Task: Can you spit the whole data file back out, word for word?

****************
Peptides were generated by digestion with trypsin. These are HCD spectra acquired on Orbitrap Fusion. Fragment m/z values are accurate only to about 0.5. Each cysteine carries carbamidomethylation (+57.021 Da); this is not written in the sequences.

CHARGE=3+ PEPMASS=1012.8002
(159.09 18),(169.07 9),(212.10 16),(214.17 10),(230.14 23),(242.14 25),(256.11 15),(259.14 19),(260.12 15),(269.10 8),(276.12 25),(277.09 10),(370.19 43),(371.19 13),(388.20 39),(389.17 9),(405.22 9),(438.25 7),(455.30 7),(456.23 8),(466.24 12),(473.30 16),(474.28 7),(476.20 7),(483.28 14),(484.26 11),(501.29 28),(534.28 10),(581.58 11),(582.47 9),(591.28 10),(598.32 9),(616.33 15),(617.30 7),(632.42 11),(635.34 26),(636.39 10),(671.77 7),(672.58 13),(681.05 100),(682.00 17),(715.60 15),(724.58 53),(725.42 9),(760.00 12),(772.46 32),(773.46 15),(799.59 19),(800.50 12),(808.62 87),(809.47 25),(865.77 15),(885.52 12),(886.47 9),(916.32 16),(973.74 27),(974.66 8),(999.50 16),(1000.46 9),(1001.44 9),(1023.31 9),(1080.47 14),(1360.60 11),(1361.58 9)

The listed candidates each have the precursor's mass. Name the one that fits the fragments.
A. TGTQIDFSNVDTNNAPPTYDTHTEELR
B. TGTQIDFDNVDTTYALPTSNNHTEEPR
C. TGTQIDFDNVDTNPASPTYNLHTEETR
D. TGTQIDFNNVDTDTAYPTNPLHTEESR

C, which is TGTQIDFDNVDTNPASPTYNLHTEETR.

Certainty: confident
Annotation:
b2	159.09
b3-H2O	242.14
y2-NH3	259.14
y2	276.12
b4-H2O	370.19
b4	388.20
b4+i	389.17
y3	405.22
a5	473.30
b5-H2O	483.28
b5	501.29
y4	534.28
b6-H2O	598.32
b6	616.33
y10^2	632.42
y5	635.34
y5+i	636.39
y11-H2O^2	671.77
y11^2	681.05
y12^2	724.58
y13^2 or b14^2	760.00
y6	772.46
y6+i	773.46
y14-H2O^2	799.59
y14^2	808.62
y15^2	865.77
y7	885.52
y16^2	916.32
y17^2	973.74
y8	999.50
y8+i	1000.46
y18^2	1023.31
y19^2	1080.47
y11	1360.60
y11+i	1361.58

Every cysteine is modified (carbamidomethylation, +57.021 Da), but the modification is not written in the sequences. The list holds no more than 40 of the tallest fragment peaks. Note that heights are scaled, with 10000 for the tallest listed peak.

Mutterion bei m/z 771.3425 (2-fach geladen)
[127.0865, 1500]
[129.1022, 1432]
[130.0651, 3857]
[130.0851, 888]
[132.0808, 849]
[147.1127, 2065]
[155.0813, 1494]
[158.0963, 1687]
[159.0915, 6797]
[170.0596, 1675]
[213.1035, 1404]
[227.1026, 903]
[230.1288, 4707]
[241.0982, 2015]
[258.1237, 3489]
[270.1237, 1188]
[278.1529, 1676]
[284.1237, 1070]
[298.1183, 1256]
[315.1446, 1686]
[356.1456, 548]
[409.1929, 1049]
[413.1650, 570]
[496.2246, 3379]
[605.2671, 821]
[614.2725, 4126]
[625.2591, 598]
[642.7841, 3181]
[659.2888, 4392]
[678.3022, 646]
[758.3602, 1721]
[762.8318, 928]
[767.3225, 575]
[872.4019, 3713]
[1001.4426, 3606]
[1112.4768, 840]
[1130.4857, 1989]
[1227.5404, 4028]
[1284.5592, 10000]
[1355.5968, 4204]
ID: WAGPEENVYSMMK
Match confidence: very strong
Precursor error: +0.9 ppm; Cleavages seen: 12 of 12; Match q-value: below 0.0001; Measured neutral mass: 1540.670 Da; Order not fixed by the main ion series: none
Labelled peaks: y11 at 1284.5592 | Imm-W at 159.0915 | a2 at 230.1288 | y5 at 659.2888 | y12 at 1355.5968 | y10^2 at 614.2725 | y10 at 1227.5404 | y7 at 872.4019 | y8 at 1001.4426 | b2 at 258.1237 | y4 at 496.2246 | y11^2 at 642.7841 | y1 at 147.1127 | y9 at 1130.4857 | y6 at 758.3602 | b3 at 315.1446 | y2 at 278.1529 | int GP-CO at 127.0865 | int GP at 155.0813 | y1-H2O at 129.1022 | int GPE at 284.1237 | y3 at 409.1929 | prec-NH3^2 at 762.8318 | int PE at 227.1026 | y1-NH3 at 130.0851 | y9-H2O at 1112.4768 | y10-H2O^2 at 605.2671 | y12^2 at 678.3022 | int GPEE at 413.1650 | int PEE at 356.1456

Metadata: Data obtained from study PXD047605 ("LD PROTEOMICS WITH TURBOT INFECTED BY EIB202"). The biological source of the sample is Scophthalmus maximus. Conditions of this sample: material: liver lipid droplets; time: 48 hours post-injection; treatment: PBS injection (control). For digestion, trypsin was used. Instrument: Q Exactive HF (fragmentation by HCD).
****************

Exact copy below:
Peptides were generated by digestion with trypsin. These are HCD spectra acquired on Orbitrap Fusion. Fragment m/z values are accurate only to about 0.5. Each cysteine carries carbamidomethylation (+57.021 Da); this is not written in the sequences.

CHARGE=3+ PEPMASS=1012.8002
(159.09 18),(169.07 9),(212.10 16),(214.17 10),(230.14 23),(242.14 25),(256.11 15),(259.14 19),(260.12 15),(269.10 8),(276.12 25),(277.09 10),(370.19 43),(371.19 13),(388.20 39),(389.17 9),(405.22 9),(438.25 7),(455.30 7),(456.23 8),(466.24 12),(473.30 16),(474.28 7),(476.20 7),(483.28 14),(484.26 11),(501.29 28),(534.28 10),(581.58 11),(582.47 9),(591.28 10),(598.32 9),(616.33 15),(617.30 7),(632.42 11),(635.34 26),(636.39 10),(671.77 7),(672.58 13),(681.05 100),(682.00 17),(715.60 15),(724.58 53),(725.42 9),(760.00 12),(772.46 32),(773.46 15),(799.59 19),(800.50 12),(808.62 87),(809.47 25),(865.77 15),(885.52 12),(886.47 9),(916.32 16),(973.74 27),(974.66 8),(999.50 16),(1000.46 9),(1001.44 9),(1023.31 9),(1080.47 14),(1360.60 11),(1361.58 9)

The listed candidates each have the precursor's mass. Name the one that fits the fragments.
A. TGTQIDFSNVDTNNAPPTYDTHTEELR
B. TGTQIDFDNVDTTYALPTSNNHTEEPR
C. TGTQIDFDNVDTNPASPTYNLHTEETR
D. TGTQIDFNNVDTDTAYPTNPLHTEESR

C, which is TGTQIDFDNVDTNPASPTYNLHTEETR.

Certainty: confident
Annotation:
b2	159.09
b3-H2O	242.14
y2-NH3	259.14
y2	276.12
b4-H2O	370.19
b4	388.20
b4+i	389.17
y3	405.22
a5	473.30
b5-H2O	483.28
b5	501.29
y4	534.28
b6-H2O	598.32
b6	616.33
y10^2	632.42
y5	635.34
y5+i	636.39
y11-H2O^2	671.77
y11^2	681.05
y12^2	724.58
y13^2 or b14^2	760.00
y6	772.46
y6+i	773.46
y14-H2O^2	799.59
y14^2	808.62
y15^2	865.77
y7	885.52
y16^2	916.32
y17^2	973.74
y8	999.50
y8+i	1000.46
y18^2	1023.31
y19^2	1080.47
y11	1360.60
y11+i	1361.58

Every cysteine is modified (carbamidomethylation, +57.021 Da), but the modification is not written in the sequences. The list holds no more than 40 of the tallest fragment peaks. Note that heights are scaled, with 10000 for the tallest listed peak.

Mutterion bei m/z 771.3425 (2-fach geladen)
[127.0865, 1500]
[129.1022, 1432]
[130.0651, 3857]
[130.0851, 888]
[132.0808, 849]
[147.1127, 2065]
[155.0813, 1494]
[158.0963, 1687]
[159.0915, 6797]
[170.0596, 1675]
[213.1035, 1404]
[227.1026, 903]
[230.1288, 4707]
[241.0982, 2015]
[258.1237, 3489]
[270.1237, 1188]
[278.1529, 1676]
[284.1237, 1070]
[298.1183, 1256]
[315.1446, 1686]
[356.1456, 548]
[409.1929, 1049]
[413.1650, 570]
[496.2246, 3379]
[605.2671, 821]
[614.2725, 4126]
[625.2591, 598]
[642.7841, 3181]
[659.2888, 4392]
[678.3022, 646]
[758.3602, 1721]
[762.8318, 928]
[767.3225, 575]
[872.4019, 3713]
[1001.4426, 3606]
[1112.4768, 840]
[1130.4857, 1989]
[1227.5404, 4028]
[1284.5592, 10000]
[1355.5968, 4204]
ID: WAGPEENVYSMMK
Match confidence: very strong
Precursor error: +0.9 ppm; Cleavages seen: 12 of 12; Match q-value: below 0.0001; Measured neutral mass: 1540.670 Da; Order not fixed by the main ion series: none
Labelled peaks: y11 at 1284.5592 | Imm-W at 159.0915 | a2 at 230.1288 | y5 at 659.2888 | y12 at 1355.5968 | y10^2 at 614.2725 | y10 at 1227.5404 | y7 at 872.4019 | y8 at 1001.4426 | b2 at 258.1237 | y4 at 496.2246 | y11^2 at 642.7841 | y1 at 147.1127 | y9 at 1130.4857 | y6 at 758.3602 | b3 at 315.1446 | y2 at 278.1529 | int GP-CO at 127.0865 | int GP at 155.0813 | y1-H2O at 129.1022 | int GPE at 284.1237 | y3 at 409.1929 | prec-NH3^2 at 762.8318 | int PE at 227.1026 | y1-NH3 at 130.0851 | y9-H2O at 1112.4768 | y10-H2O^2 at 605.2671 | y12^2 at 678.3022 | int GPEE at 413.1650 | int PEE at 356.1456

Metadata: Data obtained from study PXD047605 ("LD PROTEOMICS WITH TURBOT INFECTED BY EIB202"). The biological source of the sample is Scophthalmus maximus. Conditions of this sample: material: liver lipid droplets; time: 48 hours post-injection; treatment: PBS injection (control). For digestion, trypsin was used. Instrument: Q Exactive HF (fragmentation by HCD).